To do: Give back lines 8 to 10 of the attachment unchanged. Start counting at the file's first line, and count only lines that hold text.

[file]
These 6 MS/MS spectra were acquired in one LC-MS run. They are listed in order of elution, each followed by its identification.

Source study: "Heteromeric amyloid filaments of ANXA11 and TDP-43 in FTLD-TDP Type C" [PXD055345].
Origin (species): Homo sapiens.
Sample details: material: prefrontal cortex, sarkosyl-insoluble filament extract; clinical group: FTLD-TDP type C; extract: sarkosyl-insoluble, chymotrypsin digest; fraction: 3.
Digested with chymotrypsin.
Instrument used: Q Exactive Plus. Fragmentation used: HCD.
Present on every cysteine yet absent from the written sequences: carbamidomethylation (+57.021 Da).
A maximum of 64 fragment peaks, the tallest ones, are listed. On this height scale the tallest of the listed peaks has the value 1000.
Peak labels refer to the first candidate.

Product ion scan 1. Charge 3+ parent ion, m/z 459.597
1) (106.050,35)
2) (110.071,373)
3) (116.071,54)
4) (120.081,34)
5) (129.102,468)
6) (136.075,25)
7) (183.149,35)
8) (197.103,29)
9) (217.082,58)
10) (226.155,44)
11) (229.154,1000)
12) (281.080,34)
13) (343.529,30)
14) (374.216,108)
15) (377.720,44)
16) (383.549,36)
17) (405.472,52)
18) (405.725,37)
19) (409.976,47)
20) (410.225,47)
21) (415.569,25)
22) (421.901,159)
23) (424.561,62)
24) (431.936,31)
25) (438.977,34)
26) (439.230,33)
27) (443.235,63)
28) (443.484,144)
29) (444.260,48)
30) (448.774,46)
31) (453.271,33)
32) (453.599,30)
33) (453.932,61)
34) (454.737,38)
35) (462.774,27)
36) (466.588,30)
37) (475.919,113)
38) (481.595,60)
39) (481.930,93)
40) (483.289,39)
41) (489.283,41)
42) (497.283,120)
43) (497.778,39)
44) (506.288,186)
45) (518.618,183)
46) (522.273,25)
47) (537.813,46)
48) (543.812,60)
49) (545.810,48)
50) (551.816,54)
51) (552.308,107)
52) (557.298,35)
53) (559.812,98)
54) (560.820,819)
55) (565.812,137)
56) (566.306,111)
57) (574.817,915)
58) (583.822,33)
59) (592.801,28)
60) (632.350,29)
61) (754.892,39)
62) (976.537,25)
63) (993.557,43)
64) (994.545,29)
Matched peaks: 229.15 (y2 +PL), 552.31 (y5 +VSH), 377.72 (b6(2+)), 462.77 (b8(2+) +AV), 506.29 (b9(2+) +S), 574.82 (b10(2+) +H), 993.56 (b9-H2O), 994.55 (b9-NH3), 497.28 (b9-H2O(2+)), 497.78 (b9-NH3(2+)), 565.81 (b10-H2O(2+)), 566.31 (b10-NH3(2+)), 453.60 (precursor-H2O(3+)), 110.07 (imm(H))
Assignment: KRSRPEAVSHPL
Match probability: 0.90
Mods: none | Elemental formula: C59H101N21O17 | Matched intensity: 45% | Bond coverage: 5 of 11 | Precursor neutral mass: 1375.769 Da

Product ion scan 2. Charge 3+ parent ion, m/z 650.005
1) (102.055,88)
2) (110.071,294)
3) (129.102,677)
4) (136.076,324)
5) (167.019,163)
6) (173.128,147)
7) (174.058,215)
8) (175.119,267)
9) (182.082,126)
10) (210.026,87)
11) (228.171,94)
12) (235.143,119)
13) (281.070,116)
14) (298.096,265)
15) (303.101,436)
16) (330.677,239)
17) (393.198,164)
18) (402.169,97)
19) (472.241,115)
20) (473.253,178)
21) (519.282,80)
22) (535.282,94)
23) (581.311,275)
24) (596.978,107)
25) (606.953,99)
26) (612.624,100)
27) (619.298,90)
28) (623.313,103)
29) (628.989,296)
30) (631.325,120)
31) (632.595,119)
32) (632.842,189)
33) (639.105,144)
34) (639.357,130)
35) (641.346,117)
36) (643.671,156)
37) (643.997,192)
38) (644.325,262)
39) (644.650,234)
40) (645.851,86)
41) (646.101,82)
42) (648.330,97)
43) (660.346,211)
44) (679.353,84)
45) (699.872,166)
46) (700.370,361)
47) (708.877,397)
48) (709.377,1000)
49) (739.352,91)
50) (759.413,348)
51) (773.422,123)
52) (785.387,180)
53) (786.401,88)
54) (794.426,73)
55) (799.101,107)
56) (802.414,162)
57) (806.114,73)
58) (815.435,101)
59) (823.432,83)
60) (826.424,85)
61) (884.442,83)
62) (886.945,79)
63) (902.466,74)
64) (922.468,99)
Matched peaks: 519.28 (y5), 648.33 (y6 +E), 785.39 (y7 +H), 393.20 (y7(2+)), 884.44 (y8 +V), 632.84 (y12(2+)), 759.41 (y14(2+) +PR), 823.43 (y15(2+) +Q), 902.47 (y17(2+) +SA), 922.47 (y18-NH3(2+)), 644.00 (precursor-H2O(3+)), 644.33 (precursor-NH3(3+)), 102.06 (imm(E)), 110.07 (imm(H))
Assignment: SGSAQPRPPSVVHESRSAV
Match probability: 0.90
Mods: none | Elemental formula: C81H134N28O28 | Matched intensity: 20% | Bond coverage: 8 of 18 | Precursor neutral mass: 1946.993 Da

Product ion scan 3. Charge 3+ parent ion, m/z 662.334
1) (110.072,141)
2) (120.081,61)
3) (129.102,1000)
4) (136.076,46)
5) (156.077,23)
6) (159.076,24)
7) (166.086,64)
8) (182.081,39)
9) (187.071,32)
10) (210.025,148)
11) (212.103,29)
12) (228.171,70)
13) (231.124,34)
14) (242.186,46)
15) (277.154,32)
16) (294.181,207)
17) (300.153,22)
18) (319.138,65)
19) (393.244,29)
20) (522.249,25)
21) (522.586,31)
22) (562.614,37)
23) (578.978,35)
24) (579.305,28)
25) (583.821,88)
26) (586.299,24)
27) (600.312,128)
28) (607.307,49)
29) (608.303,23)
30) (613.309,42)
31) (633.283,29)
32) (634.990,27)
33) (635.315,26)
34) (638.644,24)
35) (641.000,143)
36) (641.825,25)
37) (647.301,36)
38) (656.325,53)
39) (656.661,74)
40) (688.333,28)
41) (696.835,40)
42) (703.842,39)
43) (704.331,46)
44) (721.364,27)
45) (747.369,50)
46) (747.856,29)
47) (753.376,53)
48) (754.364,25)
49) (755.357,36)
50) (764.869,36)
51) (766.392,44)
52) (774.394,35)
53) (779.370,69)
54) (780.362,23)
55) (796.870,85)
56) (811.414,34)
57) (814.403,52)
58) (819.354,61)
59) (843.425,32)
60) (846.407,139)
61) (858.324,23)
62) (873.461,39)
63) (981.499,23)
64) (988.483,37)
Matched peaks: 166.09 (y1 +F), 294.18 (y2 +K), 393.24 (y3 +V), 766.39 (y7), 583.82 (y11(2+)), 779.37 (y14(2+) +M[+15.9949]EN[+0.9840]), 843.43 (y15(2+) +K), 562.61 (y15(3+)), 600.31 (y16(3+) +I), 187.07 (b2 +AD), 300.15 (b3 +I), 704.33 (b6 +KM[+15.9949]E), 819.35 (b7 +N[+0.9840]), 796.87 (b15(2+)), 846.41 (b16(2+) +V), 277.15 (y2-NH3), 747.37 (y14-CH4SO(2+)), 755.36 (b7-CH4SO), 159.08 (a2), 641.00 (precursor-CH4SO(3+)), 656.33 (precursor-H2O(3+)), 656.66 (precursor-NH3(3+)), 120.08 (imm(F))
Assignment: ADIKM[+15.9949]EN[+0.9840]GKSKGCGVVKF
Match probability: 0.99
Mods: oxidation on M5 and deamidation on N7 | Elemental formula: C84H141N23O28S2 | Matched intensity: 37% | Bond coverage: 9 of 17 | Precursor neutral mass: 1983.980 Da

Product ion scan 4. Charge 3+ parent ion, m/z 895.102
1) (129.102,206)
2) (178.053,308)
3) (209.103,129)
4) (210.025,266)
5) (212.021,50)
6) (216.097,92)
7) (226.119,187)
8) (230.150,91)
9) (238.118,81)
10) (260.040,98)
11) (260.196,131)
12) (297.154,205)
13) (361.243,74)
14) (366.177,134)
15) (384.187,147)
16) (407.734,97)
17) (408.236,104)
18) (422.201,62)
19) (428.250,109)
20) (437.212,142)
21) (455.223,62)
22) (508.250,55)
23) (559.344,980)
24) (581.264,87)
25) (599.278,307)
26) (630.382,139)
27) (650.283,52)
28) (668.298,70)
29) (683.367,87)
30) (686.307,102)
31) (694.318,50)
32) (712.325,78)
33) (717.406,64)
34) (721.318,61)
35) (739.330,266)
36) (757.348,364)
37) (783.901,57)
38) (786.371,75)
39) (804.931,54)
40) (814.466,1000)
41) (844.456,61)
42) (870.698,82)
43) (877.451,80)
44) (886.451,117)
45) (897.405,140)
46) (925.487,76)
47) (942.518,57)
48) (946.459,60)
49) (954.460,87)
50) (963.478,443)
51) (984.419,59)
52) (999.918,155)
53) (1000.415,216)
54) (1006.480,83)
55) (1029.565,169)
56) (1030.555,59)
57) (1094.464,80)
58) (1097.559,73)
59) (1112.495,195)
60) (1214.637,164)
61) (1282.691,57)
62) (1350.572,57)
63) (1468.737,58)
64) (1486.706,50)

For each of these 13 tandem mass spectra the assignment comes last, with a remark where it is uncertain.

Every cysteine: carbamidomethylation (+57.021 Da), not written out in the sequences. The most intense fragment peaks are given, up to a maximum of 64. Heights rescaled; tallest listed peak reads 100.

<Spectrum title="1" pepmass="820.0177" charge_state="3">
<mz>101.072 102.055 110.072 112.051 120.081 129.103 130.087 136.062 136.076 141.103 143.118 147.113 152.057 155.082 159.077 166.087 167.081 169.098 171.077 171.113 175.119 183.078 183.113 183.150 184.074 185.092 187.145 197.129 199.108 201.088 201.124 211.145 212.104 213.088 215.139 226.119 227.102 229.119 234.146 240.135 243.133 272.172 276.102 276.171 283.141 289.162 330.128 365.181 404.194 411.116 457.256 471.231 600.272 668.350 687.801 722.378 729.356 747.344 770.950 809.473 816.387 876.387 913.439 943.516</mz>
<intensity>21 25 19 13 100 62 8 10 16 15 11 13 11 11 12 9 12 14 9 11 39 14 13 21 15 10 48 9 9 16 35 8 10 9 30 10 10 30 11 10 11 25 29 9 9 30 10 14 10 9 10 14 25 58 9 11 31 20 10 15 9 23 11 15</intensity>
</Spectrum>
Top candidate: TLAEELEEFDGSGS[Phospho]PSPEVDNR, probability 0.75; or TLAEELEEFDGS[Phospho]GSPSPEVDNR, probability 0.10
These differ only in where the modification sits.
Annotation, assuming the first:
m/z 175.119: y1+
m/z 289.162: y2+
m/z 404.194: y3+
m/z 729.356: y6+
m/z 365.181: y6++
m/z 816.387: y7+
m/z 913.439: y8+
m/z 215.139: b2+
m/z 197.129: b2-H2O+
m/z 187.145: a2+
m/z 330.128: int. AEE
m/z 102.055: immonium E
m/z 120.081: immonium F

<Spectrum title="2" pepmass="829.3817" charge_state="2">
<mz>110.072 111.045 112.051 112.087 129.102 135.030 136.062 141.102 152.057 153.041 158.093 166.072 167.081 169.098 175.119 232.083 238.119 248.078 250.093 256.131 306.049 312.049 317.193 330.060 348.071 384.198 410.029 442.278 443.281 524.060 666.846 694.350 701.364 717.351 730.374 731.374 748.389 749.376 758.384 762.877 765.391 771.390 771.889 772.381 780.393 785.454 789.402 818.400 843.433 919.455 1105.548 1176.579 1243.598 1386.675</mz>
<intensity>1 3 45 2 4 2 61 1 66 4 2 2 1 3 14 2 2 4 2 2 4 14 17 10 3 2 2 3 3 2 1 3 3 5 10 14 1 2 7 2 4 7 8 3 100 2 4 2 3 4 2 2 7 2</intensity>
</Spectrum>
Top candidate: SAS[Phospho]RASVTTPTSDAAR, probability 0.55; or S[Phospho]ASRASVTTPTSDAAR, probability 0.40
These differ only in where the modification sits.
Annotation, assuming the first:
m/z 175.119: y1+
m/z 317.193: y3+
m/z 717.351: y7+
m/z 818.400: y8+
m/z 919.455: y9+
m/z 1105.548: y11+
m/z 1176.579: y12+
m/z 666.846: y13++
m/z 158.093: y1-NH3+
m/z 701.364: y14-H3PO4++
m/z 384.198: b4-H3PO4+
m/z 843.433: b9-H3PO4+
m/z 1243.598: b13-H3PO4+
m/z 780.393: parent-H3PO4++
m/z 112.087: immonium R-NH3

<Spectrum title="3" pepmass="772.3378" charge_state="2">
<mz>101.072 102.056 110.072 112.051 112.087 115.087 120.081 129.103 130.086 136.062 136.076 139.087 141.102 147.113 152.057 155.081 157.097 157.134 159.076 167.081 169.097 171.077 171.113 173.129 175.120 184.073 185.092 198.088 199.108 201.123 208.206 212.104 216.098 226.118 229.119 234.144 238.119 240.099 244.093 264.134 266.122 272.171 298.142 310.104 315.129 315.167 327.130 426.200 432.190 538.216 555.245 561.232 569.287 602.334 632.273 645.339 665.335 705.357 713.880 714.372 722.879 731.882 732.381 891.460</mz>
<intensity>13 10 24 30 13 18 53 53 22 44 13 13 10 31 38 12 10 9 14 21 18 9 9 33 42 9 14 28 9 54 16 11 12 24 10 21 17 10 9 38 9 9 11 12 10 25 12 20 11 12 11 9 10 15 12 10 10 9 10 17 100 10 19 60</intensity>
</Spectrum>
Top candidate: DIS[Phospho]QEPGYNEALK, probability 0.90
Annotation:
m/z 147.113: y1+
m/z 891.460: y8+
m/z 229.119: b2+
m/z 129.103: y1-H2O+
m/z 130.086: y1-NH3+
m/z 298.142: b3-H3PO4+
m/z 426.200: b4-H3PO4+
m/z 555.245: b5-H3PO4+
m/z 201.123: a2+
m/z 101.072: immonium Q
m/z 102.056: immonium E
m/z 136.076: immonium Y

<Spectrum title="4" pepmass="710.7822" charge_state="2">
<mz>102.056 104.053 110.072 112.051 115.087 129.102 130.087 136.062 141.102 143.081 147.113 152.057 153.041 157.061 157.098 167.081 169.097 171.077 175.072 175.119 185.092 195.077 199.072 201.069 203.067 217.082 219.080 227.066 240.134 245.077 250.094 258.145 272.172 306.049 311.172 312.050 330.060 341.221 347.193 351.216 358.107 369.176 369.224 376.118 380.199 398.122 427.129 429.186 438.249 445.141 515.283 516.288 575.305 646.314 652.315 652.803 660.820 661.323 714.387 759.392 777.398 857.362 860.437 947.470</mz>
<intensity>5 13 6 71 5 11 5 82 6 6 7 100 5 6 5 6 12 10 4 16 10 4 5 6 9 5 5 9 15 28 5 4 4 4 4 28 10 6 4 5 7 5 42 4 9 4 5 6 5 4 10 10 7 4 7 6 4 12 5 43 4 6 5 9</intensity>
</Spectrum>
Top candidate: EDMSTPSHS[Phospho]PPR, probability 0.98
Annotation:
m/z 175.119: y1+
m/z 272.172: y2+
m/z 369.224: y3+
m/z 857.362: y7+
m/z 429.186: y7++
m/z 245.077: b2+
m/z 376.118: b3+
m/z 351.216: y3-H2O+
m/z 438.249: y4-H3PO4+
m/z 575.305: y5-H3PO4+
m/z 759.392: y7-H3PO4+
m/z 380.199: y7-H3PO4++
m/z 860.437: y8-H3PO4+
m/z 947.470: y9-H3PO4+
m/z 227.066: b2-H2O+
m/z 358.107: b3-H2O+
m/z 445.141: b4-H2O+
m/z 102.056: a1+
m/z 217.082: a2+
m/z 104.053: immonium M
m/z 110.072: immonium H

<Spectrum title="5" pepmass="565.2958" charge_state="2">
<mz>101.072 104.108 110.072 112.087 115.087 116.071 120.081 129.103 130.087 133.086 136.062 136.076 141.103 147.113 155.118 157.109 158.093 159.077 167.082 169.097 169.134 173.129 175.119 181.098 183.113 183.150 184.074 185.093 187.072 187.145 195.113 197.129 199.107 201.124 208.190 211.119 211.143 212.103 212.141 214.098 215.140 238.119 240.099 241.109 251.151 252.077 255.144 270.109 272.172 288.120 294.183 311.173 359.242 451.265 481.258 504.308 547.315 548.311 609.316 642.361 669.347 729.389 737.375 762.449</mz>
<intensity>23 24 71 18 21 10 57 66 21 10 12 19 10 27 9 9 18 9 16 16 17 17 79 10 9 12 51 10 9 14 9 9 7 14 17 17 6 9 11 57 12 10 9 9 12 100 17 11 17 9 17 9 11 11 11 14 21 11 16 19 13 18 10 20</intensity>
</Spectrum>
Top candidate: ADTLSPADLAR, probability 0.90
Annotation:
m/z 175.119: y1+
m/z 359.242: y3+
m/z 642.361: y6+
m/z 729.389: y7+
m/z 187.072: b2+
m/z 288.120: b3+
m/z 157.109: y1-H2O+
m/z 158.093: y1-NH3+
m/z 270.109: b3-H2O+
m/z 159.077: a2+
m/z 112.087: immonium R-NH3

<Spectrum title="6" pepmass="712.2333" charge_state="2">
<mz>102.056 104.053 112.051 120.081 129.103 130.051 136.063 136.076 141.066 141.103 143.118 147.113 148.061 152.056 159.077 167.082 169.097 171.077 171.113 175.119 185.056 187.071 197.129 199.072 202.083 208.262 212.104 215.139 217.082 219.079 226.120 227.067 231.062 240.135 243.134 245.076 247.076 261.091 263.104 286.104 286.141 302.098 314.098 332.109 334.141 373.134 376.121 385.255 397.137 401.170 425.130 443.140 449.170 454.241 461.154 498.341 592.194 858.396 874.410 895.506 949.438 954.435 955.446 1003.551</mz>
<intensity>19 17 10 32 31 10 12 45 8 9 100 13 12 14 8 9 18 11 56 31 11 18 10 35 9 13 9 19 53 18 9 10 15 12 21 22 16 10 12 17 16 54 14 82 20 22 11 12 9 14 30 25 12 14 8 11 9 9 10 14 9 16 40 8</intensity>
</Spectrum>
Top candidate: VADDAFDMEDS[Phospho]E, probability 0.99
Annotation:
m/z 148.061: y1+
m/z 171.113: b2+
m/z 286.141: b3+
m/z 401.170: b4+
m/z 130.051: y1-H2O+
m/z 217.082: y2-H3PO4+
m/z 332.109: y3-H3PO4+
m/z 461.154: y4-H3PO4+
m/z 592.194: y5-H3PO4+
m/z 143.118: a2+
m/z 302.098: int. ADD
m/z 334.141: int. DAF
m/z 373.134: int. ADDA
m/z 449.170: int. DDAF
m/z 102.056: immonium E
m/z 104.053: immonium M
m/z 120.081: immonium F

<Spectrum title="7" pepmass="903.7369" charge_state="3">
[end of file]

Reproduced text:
A maximum of 64 fragment peaks, the tallest ones, are listed. On this height scale the tallest of the listed peaks has the value 1000.
Peak labels refer to the first candidate.

Product ion scan 1. Charge 3+ parent ion, m/z 459.597